• We definitely are DocAndersen. It’s not just CCTV now either, although that is bad enough. We have that everywhere in the UK now, especially in places like London and other city centres – I don’t know how many cameras, but I think we have more than many other European countries. CCTV is bad enough, but now the police have also started using facial recognition technology – cameras which scan and record the physical outlines of faces in a crowd, storing them on the central computer, for who knows what purpose. They have started using this in city centres to spy on us, and I have joined campaigns to try to get it banned. It’s outrageous that they have started using it anyway, without consulting the public, having any kind of a vote on it. The UK is turning into a totalitarian Big Brother state, sadly, and this is one of the reasons I voted to Leave the EU, because I know a lot of this unwarranted public surveillance has been forced on us by EU laws.

      • I think there’s a difference between getting recorded/photographed at public places and in the privacy of their homes, as well as the ways how the information could be used. Also, people could estimates for themselves the necessity and pros/cons for each service they use. Even institutions get hacked, so we are never truly protected, but if someone wants to reduce the risk for themselves by refraining from certain features that aren’t a necessity is a valid choice, in my opinion.

        • so here is a question I asked a very senior law enforcement official.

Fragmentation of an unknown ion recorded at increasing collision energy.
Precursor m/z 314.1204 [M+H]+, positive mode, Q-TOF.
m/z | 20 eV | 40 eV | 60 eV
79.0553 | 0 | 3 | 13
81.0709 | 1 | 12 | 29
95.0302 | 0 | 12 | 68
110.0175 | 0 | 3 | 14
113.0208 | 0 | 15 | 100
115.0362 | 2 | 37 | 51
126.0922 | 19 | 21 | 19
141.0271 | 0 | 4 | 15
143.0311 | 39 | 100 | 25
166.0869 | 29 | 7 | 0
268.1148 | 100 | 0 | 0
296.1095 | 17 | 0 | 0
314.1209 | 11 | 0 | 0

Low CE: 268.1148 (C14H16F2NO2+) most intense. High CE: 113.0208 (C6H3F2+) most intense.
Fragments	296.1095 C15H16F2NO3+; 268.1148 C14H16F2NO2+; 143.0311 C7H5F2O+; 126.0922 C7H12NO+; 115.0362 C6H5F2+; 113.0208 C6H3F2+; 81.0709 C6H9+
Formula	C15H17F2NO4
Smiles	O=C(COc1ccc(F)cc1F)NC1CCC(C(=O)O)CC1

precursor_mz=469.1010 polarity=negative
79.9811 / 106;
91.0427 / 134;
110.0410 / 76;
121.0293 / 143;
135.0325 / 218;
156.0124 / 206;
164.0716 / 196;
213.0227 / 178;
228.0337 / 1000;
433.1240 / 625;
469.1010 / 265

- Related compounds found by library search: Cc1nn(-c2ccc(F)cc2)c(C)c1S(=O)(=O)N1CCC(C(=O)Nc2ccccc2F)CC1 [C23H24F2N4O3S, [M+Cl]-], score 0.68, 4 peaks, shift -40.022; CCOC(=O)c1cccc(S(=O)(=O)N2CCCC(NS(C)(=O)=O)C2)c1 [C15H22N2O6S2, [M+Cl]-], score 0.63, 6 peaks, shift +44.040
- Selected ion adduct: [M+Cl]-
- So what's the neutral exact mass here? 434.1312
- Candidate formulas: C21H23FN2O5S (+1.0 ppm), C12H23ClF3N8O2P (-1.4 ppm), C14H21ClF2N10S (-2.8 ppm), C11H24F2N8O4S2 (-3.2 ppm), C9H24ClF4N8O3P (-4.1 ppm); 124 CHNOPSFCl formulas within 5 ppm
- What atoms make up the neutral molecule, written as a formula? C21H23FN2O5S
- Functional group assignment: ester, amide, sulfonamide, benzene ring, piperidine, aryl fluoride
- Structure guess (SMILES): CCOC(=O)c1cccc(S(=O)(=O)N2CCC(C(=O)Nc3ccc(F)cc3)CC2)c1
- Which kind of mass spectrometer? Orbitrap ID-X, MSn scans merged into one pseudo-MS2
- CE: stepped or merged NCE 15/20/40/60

Who owns my image?

          You see, if that public video captures me, and I break the law, then the repercussions are mine to suffer. I broke the law in front of a camera.

          But if I do not break the law, do i still own my image?

          A professional cannot walk the street taking pictures for a magazine article without permission of all int he pictures they are going to use.

          This is the topic i was rivin towards!!!!

          • That’s a good point. What I meant is that there are things we have control over and things we can’t control. It’s still a good idea to do what we can where we can despite the fact that in other situation it’s not up to us to decide.

  6. From our browsing activities alone, a former Google Exec (if I remember it right) said, Google knows more about us than we do…

    Not only that, these tech companies use social engineering not only to gather information about but also to manipulate us… Why do you think people get addicted to social media, games and other apps?

    • people get addicted to social media the same way people got addicted to

      comic books
      cell phones
      the list goes on and on. Addiction is going to happen, advertising has been around for a long, long time!

      • Yup… all true… but the scary part is… phones, gadgets, social media, games are specifically designed to keep people glued to them…

        How did they design it that way? The first step is to know how people behave. And how do they know how people behave????

        • so that is really an internet myth.

          Human beings designed phones. We also designed the wheel, radio, television and all of those have had lots of people directly engaged.